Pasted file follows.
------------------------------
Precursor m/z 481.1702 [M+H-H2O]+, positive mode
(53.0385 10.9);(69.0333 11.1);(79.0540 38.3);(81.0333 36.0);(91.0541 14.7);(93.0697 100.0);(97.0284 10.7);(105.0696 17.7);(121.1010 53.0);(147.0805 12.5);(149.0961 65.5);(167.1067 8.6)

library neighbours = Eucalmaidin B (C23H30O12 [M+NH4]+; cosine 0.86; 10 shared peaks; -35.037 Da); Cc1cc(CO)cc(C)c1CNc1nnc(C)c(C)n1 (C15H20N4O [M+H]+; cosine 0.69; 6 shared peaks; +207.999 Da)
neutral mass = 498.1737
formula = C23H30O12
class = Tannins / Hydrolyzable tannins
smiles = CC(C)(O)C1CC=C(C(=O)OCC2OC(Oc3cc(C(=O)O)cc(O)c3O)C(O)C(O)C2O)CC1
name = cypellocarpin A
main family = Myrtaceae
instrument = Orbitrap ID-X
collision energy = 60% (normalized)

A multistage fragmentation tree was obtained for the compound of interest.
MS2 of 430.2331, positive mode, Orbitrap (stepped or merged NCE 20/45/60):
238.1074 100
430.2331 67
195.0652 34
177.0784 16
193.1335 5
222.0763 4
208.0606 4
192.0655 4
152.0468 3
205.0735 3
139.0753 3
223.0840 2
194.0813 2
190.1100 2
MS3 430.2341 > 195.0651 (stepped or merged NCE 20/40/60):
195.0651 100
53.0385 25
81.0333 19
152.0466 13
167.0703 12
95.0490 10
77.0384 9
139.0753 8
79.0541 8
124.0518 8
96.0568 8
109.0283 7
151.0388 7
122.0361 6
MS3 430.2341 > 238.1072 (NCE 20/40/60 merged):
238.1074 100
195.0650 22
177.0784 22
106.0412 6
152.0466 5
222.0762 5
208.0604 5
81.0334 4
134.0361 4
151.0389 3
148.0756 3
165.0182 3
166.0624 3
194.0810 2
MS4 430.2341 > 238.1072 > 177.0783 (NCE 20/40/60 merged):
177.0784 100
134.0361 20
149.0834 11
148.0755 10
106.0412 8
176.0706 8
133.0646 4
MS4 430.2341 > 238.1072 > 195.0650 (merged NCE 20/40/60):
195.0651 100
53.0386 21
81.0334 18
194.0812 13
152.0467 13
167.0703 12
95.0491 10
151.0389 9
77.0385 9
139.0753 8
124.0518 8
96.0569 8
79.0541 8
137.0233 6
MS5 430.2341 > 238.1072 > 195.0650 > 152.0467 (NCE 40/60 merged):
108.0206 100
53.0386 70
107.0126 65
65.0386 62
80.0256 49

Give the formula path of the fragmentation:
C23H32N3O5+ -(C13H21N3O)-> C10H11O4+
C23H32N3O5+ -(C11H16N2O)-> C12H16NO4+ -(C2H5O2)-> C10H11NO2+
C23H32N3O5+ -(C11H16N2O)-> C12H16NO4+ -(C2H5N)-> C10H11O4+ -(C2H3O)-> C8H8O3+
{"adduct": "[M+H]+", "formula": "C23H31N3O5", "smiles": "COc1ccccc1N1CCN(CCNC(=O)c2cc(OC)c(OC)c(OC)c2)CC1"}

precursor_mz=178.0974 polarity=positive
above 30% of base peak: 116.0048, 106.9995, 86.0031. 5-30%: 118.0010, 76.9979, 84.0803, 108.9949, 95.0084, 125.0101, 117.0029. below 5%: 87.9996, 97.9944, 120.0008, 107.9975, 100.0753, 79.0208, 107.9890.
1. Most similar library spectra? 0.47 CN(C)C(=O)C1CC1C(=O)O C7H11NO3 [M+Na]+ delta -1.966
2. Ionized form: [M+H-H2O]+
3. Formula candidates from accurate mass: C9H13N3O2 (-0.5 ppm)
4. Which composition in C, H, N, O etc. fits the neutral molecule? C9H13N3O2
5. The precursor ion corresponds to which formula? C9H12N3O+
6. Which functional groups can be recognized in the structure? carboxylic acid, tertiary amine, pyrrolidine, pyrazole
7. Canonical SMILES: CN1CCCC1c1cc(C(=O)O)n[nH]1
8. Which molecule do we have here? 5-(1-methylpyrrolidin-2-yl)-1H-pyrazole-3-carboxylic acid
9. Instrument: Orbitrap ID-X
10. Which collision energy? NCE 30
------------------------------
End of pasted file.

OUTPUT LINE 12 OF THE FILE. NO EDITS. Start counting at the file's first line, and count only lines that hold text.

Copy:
A multistage fragmentation tree was obtained for the compound of interest.